As difficult as it might be for Anthony to hear, he's perhaps not as good as Kuzma at this stage of their respective careers. Kuzma used a similar share of the Lakers' play last season with a far better true shooting percentage (.549) than Anthony with the Thunder (.503). Anthony did still manage a better impact rating in ESPN's real plus-minus (RPM), but at 34, he's trending in the wrong direction, whereas the 22-year-old Kuzma figures to improve.
Given Kuzma's importance to the Lakers' future, reducing his minutes in favor of an aging Anthony would make little sense. And given that the Lakers are also deep in the backcourt, where newcomers Rajon Rondo and Lance Stephenson have joined holdovers Lonzo Ball, Kentavious Caldwell-Pope and Josh Hart, the only other realistic way for Walton to find more time for Anthony would probably be by playing James at center.
Moreover, Anthony doesn't seem to fit the way the Lakers have looked to build around James, as articulated by Ramona Shelburne and Brian Windhorst in a piece earlier this week. They highlighted L.A.'s desire to put playmaking perimeter players and strong defenders around James to avoid the shortcomings that plagued his Cleveland teams. (Whether the Lakers have actually accomplished this is a topic for another day.)
Throughout his career, Anthony has primarily looked to create his own shot rather than for teammates. Only in 2015-16, playing in a triangle-based offense, has Anthony handed out more than four assists per 36 minutes. And much as with the Lakers' other additions, Anthony's ability to switch far exceeds his overall defensive contributions. He projects 2 points per 100 possessions worse than an average defender by RPM.
The Lakers can offer Anthony the $5.5 million or so in cap space they have remaining after completing their other reported deals. Given Anthony's relationship with James, that might well happen. However, the Lakers would probably be better off seeking to invest that remaining cap space in a younger player, preferably another option at center.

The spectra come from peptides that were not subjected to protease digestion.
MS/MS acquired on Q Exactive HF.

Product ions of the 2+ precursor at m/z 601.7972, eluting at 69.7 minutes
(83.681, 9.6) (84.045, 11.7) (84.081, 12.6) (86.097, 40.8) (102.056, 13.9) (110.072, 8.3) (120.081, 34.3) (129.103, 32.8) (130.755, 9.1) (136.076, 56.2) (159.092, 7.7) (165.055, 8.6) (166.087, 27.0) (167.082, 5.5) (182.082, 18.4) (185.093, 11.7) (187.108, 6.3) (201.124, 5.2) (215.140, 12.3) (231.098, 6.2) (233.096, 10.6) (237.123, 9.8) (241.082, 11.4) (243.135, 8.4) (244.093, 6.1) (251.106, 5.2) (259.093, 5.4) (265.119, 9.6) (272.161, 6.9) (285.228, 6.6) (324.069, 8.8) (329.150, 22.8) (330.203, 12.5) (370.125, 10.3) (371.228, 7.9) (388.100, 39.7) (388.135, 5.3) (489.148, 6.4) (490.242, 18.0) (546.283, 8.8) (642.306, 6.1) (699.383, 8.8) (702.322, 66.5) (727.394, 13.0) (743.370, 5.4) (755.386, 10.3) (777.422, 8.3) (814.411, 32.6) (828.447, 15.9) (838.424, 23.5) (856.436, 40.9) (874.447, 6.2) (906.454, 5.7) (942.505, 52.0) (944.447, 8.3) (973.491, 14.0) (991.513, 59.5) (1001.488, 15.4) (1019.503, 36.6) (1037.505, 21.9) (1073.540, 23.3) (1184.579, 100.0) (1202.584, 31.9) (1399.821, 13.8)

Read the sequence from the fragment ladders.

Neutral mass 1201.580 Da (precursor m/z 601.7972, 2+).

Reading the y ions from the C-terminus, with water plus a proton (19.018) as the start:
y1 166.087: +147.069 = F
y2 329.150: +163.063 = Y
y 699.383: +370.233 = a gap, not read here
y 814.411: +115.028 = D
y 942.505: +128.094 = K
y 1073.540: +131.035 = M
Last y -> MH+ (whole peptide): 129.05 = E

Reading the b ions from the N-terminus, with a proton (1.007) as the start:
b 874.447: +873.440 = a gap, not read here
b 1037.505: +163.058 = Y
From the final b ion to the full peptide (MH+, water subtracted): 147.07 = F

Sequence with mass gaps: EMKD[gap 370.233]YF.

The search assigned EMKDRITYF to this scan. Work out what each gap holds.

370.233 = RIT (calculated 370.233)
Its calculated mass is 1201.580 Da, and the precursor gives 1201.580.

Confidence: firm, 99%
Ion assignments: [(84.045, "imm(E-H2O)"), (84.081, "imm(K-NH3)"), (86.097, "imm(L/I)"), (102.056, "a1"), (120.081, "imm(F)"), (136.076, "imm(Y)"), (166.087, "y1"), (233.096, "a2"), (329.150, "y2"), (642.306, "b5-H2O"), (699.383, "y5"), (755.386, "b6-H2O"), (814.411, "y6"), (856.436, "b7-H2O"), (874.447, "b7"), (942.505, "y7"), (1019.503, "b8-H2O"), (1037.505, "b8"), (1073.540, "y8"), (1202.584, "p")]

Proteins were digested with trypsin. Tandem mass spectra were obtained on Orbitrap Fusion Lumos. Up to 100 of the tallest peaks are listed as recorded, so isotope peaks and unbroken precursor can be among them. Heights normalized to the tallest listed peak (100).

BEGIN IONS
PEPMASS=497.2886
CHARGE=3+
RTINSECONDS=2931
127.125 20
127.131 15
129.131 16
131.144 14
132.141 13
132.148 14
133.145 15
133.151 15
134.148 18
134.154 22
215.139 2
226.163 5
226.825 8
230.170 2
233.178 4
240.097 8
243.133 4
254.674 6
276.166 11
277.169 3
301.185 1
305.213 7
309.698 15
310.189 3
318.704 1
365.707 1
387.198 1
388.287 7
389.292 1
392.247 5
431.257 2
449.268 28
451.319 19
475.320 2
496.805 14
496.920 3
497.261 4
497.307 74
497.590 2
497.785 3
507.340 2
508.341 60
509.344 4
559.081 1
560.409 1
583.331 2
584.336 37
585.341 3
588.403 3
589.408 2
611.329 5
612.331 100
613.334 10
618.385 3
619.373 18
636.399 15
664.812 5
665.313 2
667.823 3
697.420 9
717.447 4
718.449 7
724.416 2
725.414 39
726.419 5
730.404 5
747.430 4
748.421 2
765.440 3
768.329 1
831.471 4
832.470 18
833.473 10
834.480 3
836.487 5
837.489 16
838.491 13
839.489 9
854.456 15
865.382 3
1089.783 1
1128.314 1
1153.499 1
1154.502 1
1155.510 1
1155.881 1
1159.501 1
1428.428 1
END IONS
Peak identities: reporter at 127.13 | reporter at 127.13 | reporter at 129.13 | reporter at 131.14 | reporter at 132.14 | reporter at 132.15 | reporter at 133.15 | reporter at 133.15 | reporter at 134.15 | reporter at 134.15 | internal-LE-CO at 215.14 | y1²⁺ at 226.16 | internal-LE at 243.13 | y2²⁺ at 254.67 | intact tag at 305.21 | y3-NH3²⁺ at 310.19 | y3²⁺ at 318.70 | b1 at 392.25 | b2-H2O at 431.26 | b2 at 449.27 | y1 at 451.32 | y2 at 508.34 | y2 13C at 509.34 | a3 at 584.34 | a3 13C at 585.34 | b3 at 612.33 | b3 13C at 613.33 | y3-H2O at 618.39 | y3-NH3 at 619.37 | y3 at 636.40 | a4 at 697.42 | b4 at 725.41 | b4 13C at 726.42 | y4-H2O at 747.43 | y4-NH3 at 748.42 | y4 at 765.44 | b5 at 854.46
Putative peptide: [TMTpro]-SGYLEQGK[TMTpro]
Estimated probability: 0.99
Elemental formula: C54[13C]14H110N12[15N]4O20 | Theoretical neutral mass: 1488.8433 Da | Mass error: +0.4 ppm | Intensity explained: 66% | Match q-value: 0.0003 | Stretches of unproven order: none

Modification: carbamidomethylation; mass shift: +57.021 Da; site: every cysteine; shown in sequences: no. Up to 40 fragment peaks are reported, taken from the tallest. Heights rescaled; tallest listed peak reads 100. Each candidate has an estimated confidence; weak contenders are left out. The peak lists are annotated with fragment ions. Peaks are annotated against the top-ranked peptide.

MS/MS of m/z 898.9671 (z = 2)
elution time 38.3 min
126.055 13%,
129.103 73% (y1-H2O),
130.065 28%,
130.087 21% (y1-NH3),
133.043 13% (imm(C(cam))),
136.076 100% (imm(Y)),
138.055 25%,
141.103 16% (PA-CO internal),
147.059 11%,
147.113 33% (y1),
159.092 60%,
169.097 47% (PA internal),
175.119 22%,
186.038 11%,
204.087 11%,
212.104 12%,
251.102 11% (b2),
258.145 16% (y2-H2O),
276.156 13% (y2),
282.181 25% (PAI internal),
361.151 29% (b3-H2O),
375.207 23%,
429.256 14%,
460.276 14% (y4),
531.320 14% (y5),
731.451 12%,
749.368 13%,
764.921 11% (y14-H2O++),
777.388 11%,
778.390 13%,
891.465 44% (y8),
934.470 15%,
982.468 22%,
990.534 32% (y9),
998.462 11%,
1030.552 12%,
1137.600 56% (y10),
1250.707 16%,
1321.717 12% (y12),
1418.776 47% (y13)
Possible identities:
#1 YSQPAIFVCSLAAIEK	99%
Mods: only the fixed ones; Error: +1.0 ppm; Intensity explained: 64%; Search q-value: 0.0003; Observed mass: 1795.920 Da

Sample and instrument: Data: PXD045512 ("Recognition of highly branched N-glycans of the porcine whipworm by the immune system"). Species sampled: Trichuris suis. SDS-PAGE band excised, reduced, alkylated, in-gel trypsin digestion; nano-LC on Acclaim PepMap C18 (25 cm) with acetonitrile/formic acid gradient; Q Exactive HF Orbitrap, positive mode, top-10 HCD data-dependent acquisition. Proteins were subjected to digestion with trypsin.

Heat could get creative with Melo matchups
Miami would be an interesting landing spot for Anthony because of the Heat's defensive versatility. In James Johnson, Josh Richardson and Justise Winslow, Miami has a number of defenders capable of guarding multiple positions, making it easier for Erik Spoelstra to hide Anthony on the opposition's weakest offensive player.
The question for the Heat is whether that effort would be worth it, given Anthony would either displace one of those superior defenders or a better offensive option. Kelly Olynyk frequently played that role for Miami last season and is a far more efficient scorer than Anthony. So too is Wayne Ellington, who made a team-high 227 3-pointers last season.
If signing Anthony is a pretext for not re-signing Ellington, whom I rate the top unrestricted free agent left on the market, that's a significant downgrade for Miami -- which could offer the taxpayer midlevel exception but is pushing the tax already. As is, the Heat have all those players at shooting guard and forward plus Dion Waiters and potentially Wade, presuming he decides to postpone retirement. So it's hard to see the need for Anthony or where his minutes might come.
None of the potential Anthony destinations is an ideal fit, something that probably no longer exists for him in his current, declining state. But of the three most likely choices, Anthony looks as if he makes the most sense in Houston.